Vitality on Fortunes first Changing the World list
At Vitality, we view our efforts to improve workforce health as more than just a job, but a calling. And were proud when our hard work is validated such as being selected for Fortunes inaugural Change the World list 51 companies that have made a sizable impact on major global social or environmental problems as part of their competitive strategy.
Were honored to see Vitality at #17 as the only insurer/wellness program on the list among a roster of impressive organizations including Facebook, IBM, Starbucks, Whole Foods, Twitter, Patagonia, Kickstarter and Fitbit.
Fortunes description of Vitality:
South Africas Discovery has a hit with Vitality, a behavior-tracking program that rewards clients healthy habits, even paying their gym memberships. Independent studies show that Vitality members are more likely to take up and stick with physical activity; engaged members also go to the hospital 7.5% less often, and for markedly shorter periods too. This is also good business: Discoverys annual operating profits have reached $500 million, and new Vitality insurance partners include John Hancock, Generali in Europe, and Ping An in China.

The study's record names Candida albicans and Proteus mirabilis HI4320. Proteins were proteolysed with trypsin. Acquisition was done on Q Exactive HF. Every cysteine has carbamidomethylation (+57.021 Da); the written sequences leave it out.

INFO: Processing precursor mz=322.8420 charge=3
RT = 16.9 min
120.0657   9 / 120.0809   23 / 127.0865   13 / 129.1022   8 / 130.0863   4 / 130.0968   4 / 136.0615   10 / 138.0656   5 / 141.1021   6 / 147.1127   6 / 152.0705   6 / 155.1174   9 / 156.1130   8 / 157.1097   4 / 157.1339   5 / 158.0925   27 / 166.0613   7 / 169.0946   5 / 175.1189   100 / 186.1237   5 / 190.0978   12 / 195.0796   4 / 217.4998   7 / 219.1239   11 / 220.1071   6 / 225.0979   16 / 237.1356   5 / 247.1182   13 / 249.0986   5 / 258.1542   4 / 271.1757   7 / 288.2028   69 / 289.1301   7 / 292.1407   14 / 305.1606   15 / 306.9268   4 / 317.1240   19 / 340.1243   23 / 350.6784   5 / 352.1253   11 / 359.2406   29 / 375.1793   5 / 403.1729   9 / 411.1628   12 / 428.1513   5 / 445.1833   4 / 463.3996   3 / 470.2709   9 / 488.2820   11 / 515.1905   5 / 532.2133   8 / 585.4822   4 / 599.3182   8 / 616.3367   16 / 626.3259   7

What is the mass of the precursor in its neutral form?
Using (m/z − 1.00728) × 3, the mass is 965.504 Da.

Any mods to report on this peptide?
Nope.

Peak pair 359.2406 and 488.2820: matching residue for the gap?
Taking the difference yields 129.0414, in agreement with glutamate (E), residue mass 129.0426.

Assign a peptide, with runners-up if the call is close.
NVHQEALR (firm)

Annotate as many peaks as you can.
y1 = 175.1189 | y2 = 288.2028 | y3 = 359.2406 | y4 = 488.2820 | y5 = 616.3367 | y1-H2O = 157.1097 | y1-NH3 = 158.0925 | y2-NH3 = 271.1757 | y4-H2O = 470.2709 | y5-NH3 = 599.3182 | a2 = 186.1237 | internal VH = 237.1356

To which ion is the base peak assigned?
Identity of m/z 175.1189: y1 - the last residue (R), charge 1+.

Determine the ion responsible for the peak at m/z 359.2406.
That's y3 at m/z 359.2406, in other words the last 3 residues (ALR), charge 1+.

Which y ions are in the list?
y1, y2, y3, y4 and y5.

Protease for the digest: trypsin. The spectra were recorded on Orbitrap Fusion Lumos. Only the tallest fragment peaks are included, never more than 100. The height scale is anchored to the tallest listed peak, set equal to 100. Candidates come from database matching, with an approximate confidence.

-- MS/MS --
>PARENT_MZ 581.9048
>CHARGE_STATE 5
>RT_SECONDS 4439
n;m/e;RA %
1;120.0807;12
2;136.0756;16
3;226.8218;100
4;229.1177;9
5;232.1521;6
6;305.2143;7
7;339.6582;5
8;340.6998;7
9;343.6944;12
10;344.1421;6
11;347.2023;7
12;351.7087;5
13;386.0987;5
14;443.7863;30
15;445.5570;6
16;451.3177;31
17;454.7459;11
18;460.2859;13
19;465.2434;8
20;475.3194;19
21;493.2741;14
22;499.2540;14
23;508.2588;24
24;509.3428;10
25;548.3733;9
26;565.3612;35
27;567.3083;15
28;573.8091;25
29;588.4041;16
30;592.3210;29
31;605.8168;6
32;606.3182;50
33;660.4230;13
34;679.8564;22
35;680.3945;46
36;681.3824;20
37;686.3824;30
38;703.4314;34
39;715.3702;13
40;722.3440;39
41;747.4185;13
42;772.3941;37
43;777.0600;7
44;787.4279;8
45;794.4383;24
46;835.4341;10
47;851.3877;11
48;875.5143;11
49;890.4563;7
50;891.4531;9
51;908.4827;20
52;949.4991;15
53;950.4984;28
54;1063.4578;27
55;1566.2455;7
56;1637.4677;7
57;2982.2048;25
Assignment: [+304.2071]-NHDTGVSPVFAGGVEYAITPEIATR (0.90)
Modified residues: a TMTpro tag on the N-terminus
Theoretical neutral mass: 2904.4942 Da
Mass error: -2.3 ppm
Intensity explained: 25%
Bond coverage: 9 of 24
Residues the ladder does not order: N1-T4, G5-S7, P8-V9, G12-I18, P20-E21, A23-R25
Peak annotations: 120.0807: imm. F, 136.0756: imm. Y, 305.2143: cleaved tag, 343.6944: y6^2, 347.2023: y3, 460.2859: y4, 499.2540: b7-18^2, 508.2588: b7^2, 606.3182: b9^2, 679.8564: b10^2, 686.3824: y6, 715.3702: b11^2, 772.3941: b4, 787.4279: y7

Fortunes stated goal with the new list is to: shine a spotlight on companies that have made significant progress in addressing major social problems as part of their core business strategy. It is based on our belief that capitalism should be not just tolerated but celebrated for its power to do good. At a time when governments are flailing, its powers are needed more than ever.
To assemble the list, the editors of Fortune and FSG, a nonprofit social-impact consulting firm, reached out to dozens of business, academic, and nonprofit experts around the world, asking for their recommendations. Fortune and a joint team from FSG and the Shared Value Initiative then vetted more than 200 nominees.
A team of journalists from Fortune then further vetted each of the nominees and reported on their impact. The final list of 51 was selected and ranked by the editors of Fortune based on the magazines own reporting and by the analysis provided.